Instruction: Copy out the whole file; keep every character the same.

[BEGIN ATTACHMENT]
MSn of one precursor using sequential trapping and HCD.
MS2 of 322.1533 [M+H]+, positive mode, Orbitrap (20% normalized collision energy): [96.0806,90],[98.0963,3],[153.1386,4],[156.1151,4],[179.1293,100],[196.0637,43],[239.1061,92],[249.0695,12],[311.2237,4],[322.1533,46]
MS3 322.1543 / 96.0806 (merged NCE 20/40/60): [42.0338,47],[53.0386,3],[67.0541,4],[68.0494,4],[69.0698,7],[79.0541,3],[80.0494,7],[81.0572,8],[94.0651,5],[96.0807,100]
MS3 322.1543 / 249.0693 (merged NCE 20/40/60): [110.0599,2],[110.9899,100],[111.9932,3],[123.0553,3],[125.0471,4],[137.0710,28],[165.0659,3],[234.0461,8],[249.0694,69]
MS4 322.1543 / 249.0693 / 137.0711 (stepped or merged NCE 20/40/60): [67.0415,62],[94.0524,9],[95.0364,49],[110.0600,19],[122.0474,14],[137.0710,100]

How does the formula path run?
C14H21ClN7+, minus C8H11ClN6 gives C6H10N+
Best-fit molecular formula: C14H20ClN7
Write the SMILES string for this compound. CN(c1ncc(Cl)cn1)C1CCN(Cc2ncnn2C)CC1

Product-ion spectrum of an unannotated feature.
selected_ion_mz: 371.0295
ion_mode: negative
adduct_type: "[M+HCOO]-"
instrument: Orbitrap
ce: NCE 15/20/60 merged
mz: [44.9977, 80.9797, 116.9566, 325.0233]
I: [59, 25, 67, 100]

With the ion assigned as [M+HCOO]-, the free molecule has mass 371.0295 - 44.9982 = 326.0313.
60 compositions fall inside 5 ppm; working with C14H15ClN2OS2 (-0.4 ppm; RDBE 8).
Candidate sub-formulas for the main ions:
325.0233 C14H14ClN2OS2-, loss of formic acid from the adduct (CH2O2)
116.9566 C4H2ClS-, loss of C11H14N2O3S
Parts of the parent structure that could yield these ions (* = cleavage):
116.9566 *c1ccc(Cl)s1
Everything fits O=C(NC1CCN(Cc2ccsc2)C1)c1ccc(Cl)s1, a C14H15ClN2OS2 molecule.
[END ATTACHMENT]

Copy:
MSn of one precursor using sequential trapping and HCD.
MS2 of 322.1533 [M+H]+, positive mode, Orbitrap (20% normalized collision energy): [96.0806,90],[98.0963,3],[153.1386,4],[156.1151,4],[179.1293,100],[196.0637,43],[239.1061,92],[249.0695,12],[311.2237,4],[322.1533,46]
MS3 322.1543 / 96.0806 (merged NCE 20/40/60): [42.0338,47],[53.0386,3],[67.0541,4],[68.0494,4],[69.0698,7],[79.0541,3],[80.0494,7],[81.0572,8],[94.0651,5],[96.0807,100]
MS3 322.1543 / 249.0693 (merged NCE 20/40/60): [110.0599,2],[110.9899,100],[111.9932,3],[123.0553,3],[125.0471,4],[137.0710,28],[165.0659,3],[234.0461,8],[249.0694,69]
MS4 322.1543 / 249.0693 / 137.0711 (stepped or merged NCE 20/40/60): [67.0415,62],[94.0524,9],[95.0364,49],[110.0600,19],[122.0474,14],[137.0710,100]

How does the formula path run?
C14H21ClN7+, minus C8H11ClN6 gives C6H10N+
Best-fit molecular formula: C14H20ClN7
Write the SMILES string for this compound. CN(c1ncc(Cl)cn1)C1CCN(Cc2ncnn2C)CC1

Product-ion spectrum of an unannotated feature.
selected_ion_mz: 371.0295
ion_mode: negative
adduct_type: "[M+HCOO]-"
instrument: Orbitrap
ce: NCE 15/20/60 merged
mz: [44.9977, 80.9797, 116.9566, 325.0233]
I: [59, 25, 67, 100]

With the ion assigned as [M+HCOO]-, the free molecule has mass 371.0295 - 44.9982 = 326.0313.
60 compositions fall inside 5 ppm; working with C14H15ClN2OS2 (-0.4 ppm; RDBE 8).
Candidate sub-formulas for the main ions:
325.0233 C14H14ClN2OS2-, loss of formic acid from the adduct (CH2O2)
116.9566 C4H2ClS-, loss of C11H14N2O3S
Parts of the parent structure that could yield these ions (* = cleavage):
116.9566 *c1ccc(Cl)s1
Everything fits O=C(NC1CCN(Cc2ccsc2)C1)c1ccc(Cl)s1, a C14H15ClN2OS2 molecule.